To my surprise, Ted Merwin’s article, “The Mystery of the Stained Glass Windows” (April 3), took me back to the coal region towns of my roots. I was born in Shenandoah, as was my husband. Mahanoy City was four miles away. My Aunt Sara and Uncle Leo Malett lived there and I spent summers there and went to the shul featured in the article.
There is a much bigger story here than missing windows. The Shenandoah Jewish community did everything Mahanoy City did not. In 2006, the remaining members of the Shenandoah Jewish community, together with committed family members who outreached for descendants with connections to the community, formed an association whose mission was the perpetual care of the cemetery and the preservation of the legacy of the community. My family members and others had wisely managed the money accrued since the land was purchased and burials began in 1886. Realizing the end was in sight, over the course of a few years the community center, synagogue and its contents were sold. All the assets were placed in the cemetery fund, every sale receipted and accounted for by my stepfather, Jack Klitzner.
Much of the Shenandoah shul now graces the very same West Hempstead shul of the article and was sold to it. The stained glass windows [of the Shenandoah shul] were not part of the deal. But one went missing. We got it back. The vice president of our association went to West Hempstead and physically returned it to the shul in Shenandoah.
In the course of our journey to secure the assets and maintain the cemetery we were legally represented by Bob Bohorad and Tom Campion, both of whom represented us tirelessly and with stunning commitment. In time, the Kehillat Israel Cemetery Association voted to give the money to the Foundation of the Federation of Central Pennsylvania in Harrisburg, in agreement that they would manage the cemetery. So far this arrangement is working beautifully. You can see the history of the community and virtually visit all those buried there on our website (www.freewebs.com/kehillathisrael.)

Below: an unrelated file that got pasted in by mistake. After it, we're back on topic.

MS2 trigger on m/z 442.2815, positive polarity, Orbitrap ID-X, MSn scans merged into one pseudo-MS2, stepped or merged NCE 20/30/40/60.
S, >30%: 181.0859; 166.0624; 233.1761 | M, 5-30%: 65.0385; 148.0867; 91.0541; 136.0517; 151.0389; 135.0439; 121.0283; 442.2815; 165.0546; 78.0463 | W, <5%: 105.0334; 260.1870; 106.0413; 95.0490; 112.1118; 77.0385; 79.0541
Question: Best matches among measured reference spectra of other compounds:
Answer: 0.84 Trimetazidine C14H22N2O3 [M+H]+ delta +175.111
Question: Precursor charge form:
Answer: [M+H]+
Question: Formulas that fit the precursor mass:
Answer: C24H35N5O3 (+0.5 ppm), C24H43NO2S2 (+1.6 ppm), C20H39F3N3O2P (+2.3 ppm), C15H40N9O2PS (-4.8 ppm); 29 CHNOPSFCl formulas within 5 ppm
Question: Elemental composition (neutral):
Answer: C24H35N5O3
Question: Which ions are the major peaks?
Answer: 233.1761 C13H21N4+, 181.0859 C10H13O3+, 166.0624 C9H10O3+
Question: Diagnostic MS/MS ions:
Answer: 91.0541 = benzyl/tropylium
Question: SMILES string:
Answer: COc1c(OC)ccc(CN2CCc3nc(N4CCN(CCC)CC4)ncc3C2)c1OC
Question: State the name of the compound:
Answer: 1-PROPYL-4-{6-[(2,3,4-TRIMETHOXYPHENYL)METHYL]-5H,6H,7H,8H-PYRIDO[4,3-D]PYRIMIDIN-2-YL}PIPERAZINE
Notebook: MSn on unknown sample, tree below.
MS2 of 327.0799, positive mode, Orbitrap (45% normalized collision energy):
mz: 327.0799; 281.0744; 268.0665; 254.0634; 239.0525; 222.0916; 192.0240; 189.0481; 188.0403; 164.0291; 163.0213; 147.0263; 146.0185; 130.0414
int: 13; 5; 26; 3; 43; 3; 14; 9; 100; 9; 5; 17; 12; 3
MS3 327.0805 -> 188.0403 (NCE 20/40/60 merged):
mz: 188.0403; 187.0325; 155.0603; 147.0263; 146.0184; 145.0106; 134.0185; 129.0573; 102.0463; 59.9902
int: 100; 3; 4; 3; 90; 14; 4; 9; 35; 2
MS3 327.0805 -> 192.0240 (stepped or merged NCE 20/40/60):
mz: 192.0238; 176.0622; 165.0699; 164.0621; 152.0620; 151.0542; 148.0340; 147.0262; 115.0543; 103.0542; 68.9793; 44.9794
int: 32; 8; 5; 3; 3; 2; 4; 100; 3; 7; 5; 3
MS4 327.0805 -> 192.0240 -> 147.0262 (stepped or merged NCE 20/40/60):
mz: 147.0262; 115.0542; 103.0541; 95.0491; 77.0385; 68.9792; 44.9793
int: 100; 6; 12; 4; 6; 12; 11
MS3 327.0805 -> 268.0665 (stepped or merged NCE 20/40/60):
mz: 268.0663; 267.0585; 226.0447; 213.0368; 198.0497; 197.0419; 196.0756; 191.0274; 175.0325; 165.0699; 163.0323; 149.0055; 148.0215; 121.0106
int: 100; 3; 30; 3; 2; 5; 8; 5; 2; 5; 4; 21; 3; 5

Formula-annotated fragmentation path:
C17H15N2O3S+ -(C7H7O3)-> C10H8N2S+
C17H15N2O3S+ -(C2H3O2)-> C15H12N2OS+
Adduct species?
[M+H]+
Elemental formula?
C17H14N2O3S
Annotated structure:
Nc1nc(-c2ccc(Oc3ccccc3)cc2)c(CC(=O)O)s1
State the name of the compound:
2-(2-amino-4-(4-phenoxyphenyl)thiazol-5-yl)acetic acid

Shenandoah did the right thing at the right time in preparing for its communal demise. Mahanoy City did not. There are small, dying Jewish communities throughout the nation whose assets should go into the greater Kehillah and not to the last man who shuts the lights out. (An organization to assist in that step is The Jewish Legacy Project, www.jclproject.org.)
What happened to the Beth Israel windows in Mahanoy City is no “mystery.” Mahanoy City advocates have stepped up and are now fighting for what is rightfully theirs. West Hempstead should return the windows or pay for what they are worth so the Jews that lived and worked and davened in that shul can rest in peace.
The writer is president of the cemetery division of the Kehillat Israel Congregation in Shenandoah, Pa.